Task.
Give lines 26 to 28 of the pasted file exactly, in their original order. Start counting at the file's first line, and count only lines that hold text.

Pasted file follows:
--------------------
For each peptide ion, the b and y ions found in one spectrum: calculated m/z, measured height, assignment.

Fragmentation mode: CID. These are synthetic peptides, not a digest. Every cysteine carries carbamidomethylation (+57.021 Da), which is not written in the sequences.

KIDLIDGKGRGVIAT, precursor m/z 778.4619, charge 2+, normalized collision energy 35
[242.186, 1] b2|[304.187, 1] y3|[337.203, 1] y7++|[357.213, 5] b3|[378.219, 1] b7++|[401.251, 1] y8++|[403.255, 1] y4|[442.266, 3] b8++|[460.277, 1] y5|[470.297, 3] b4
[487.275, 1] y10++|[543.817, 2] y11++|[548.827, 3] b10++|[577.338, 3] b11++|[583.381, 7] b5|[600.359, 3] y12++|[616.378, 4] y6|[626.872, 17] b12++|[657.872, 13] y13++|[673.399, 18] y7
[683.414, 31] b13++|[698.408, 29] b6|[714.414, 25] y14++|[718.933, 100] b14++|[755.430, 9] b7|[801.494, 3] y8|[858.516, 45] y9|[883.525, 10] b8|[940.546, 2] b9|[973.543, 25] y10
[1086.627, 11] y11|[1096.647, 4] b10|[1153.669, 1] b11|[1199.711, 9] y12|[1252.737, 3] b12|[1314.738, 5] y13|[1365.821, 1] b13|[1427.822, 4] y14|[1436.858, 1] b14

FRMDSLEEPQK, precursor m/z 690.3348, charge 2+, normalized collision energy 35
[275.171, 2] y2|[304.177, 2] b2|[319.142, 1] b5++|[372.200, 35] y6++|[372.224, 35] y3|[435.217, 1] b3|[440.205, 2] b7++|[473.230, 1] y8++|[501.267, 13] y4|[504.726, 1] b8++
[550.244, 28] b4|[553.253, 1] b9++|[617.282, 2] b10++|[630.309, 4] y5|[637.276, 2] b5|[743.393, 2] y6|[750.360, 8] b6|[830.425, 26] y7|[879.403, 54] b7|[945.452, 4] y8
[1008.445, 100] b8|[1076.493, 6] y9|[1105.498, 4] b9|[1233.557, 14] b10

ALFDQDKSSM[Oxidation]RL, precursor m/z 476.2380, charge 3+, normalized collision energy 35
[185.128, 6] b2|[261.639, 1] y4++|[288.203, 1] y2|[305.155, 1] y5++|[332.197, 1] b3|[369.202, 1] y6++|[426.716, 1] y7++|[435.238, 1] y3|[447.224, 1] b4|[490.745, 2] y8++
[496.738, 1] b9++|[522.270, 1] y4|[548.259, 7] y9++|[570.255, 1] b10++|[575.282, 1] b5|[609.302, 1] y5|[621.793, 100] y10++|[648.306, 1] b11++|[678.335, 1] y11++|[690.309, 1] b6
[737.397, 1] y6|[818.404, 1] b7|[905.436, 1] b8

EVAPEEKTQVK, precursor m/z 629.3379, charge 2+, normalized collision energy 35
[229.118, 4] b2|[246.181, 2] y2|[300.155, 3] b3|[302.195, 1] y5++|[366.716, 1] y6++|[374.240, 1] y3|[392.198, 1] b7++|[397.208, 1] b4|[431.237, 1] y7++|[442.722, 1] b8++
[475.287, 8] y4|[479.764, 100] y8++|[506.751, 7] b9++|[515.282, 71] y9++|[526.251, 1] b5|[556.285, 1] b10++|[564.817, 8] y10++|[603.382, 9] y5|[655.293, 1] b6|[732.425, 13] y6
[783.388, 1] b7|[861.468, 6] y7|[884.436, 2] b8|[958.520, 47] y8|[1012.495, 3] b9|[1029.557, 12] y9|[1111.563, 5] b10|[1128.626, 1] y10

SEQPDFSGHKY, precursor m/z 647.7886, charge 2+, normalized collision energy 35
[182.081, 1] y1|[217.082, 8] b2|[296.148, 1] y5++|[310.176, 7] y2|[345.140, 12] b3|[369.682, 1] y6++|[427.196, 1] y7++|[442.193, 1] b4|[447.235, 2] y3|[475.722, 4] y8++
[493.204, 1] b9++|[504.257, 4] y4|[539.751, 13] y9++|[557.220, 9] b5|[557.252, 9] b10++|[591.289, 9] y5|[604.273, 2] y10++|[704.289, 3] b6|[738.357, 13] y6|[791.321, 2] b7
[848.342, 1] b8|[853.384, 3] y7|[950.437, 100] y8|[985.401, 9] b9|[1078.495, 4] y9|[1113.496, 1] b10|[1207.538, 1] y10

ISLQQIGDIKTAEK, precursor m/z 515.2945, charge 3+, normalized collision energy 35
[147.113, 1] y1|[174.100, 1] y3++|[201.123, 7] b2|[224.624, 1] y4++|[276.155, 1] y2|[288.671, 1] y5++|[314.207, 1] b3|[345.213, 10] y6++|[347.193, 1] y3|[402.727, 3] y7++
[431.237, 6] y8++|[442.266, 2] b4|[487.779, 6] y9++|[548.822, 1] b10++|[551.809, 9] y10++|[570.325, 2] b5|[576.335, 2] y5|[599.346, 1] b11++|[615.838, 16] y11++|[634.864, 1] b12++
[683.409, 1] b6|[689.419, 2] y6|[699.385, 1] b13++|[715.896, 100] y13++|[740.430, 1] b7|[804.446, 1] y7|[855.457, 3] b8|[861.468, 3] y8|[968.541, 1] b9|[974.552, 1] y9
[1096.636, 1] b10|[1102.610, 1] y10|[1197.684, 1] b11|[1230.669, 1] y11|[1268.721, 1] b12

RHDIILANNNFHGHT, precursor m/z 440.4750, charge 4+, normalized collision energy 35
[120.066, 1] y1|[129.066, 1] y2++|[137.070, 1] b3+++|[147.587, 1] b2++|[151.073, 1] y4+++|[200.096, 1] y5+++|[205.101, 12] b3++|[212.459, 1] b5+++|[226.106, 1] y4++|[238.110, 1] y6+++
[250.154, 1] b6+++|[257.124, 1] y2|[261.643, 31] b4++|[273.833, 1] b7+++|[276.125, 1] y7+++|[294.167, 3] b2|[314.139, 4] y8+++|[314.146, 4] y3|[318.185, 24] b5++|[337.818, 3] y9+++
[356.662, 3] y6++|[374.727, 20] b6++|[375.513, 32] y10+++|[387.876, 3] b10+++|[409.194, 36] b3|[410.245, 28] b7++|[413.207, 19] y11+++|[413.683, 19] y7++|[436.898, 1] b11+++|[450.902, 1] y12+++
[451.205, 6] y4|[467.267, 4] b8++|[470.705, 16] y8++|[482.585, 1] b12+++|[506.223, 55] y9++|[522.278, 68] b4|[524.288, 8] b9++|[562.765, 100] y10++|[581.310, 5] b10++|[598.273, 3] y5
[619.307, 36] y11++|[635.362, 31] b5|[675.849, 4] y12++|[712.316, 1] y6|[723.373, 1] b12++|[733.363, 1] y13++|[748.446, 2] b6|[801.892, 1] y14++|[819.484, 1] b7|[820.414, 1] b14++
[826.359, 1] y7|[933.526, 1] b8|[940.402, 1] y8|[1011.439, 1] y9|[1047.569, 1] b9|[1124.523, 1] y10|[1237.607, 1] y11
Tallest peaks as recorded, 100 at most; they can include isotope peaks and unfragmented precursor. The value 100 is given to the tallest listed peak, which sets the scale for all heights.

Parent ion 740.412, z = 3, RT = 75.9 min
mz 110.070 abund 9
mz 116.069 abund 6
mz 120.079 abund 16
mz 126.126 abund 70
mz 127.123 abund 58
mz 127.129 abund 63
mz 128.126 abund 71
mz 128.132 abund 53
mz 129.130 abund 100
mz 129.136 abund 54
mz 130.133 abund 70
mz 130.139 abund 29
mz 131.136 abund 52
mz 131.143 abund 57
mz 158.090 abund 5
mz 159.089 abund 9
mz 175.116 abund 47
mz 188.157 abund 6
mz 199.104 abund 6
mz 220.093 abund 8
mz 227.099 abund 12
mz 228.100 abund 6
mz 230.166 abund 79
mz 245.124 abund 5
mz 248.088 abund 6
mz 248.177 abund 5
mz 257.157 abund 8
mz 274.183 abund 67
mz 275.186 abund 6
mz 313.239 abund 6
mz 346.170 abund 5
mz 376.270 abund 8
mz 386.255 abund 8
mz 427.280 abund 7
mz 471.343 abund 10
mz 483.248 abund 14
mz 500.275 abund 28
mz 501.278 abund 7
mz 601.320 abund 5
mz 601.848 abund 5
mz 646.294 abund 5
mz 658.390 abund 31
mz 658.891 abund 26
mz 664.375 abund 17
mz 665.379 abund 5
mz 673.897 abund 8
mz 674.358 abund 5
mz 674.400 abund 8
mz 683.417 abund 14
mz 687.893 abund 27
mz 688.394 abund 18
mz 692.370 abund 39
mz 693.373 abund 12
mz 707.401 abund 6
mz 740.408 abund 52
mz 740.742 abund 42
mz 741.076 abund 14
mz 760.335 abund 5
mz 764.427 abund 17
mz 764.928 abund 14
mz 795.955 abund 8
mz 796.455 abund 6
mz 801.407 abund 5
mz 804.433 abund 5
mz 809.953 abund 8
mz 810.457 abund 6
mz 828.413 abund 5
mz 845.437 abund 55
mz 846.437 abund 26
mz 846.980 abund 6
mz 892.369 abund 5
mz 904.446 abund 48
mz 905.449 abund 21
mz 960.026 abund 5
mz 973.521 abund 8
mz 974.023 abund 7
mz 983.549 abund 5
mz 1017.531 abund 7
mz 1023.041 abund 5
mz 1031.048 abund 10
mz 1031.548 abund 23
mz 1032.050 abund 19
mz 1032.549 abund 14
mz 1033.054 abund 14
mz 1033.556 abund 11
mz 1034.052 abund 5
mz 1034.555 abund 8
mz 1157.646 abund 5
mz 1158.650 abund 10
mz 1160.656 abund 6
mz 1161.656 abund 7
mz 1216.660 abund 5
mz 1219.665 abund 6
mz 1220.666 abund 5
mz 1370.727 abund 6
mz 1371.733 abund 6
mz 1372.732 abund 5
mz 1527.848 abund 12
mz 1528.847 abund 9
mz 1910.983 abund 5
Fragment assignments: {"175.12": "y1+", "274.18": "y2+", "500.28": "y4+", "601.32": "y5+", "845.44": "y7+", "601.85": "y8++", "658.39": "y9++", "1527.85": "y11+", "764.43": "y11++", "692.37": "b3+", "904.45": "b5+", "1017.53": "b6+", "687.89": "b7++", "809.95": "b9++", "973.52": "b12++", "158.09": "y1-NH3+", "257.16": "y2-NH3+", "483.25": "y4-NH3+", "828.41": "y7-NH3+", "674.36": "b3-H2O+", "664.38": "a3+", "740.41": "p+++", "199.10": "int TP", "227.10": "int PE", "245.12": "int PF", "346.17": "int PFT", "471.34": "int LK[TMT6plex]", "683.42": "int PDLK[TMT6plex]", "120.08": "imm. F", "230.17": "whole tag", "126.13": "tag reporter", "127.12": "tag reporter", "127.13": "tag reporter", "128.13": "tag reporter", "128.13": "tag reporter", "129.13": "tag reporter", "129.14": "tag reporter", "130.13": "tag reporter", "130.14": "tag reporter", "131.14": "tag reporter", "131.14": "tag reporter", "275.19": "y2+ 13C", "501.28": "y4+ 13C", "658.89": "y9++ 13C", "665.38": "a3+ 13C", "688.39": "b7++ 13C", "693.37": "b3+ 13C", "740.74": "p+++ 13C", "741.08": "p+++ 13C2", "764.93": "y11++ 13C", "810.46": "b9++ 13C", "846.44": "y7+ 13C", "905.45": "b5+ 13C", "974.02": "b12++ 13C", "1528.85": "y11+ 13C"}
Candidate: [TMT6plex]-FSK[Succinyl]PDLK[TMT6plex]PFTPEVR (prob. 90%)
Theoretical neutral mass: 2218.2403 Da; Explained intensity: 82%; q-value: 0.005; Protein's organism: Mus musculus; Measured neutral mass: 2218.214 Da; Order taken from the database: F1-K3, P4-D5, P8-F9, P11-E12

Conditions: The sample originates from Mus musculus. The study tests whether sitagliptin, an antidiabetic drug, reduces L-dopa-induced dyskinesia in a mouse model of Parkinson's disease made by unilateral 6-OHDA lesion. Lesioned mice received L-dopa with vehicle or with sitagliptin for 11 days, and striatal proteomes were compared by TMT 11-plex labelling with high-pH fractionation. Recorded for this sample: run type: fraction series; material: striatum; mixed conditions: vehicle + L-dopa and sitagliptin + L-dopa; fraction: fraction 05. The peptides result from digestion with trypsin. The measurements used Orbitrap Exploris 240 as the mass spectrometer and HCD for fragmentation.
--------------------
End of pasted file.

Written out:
[431.237, 6] y8++|[442.266, 2] b4|[487.779, 6] y9++|[548.822, 1] b10++|[551.809, 9] y10++|[570.325, 2] b5|[576.335, 2] y5|[599.346, 1] b11++|[615.838, 16] y11++|[634.864, 1] b12++
[683.409, 1] b6|[689.419, 2] y6|[699.385, 1] b13++|[715.896, 100] y13++|[740.430, 1] b7|[804.446, 1] y7|[855.457, 3] b8|[861.468, 3] y8|[968.541, 1] b9|[974.552, 1] y9
[1096.636, 1] b10|[1102.610, 1] y10|[1197.684, 1] b11|[1230.669, 1] y11|[1268.721, 1] b12